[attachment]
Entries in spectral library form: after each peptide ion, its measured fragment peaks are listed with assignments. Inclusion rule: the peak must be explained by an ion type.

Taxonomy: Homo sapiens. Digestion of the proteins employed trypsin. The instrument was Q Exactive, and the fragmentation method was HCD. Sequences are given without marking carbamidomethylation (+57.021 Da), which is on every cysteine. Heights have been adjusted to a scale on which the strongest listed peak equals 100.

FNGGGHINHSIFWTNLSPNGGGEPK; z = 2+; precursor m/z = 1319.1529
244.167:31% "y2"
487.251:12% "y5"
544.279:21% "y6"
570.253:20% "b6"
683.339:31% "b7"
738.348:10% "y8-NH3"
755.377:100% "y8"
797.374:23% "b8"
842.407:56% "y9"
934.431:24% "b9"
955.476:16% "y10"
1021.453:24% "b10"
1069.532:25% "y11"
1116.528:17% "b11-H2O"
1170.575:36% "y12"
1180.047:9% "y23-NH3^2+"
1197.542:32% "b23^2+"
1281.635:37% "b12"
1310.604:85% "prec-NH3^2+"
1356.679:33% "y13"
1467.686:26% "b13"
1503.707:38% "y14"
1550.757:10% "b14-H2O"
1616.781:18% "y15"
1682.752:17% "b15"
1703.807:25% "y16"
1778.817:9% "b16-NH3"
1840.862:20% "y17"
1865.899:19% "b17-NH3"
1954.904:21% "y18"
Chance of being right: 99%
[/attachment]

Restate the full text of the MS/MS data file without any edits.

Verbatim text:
Entries in spectral library form: after each peptide ion, its measured fragment peaks are listed with assignments. Inclusion rule: the peak must be explained by an ion type.

Taxonomy: Homo sapiens. Digestion of the proteins employed trypsin. The instrument was Q Exactive, and the fragmentation method was HCD. Sequences are given without marking carbamidomethylation (+57.021 Da), which is on every cysteine. Heights have been adjusted to a scale on which the strongest listed peak equals 100.

FNGGGHINHSIFWTNLSPNGGGEPK; z = 2+; precursor m/z = 1319.1529
244.167:31% "y2"
487.251:12% "y5"
544.279:21% "y6"
570.253:20% "b6"
683.339:31% "b7"
738.348:10% "y8-NH3"
755.377:100% "y8"
797.374:23% "b8"
842.407:56% "y9"
934.431:24% "b9"
955.476:16% "y10"
1021.453:24% "b10"
1069.532:25% "y11"
1116.528:17% "b11-H2O"
1170.575:36% "y12"
1180.047:9% "y23-NH3^2+"
1197.542:32% "b23^2+"
1281.635:37% "b12"
1310.604:85% "prec-NH3^2+"
1356.679:33% "y13"
1467.686:26% "b13"
1503.707:38% "y14"
1550.757:10% "b14-H2O"
1616.781:18% "y15"
1682.752:17% "b15"
1703.807:25% "y16"
1778.817:9% "b16-NH3"
1840.862:20% "y17"
1865.899:19% "b17-NH3"
1954.904:21% "y18"
Chance of being right: 99%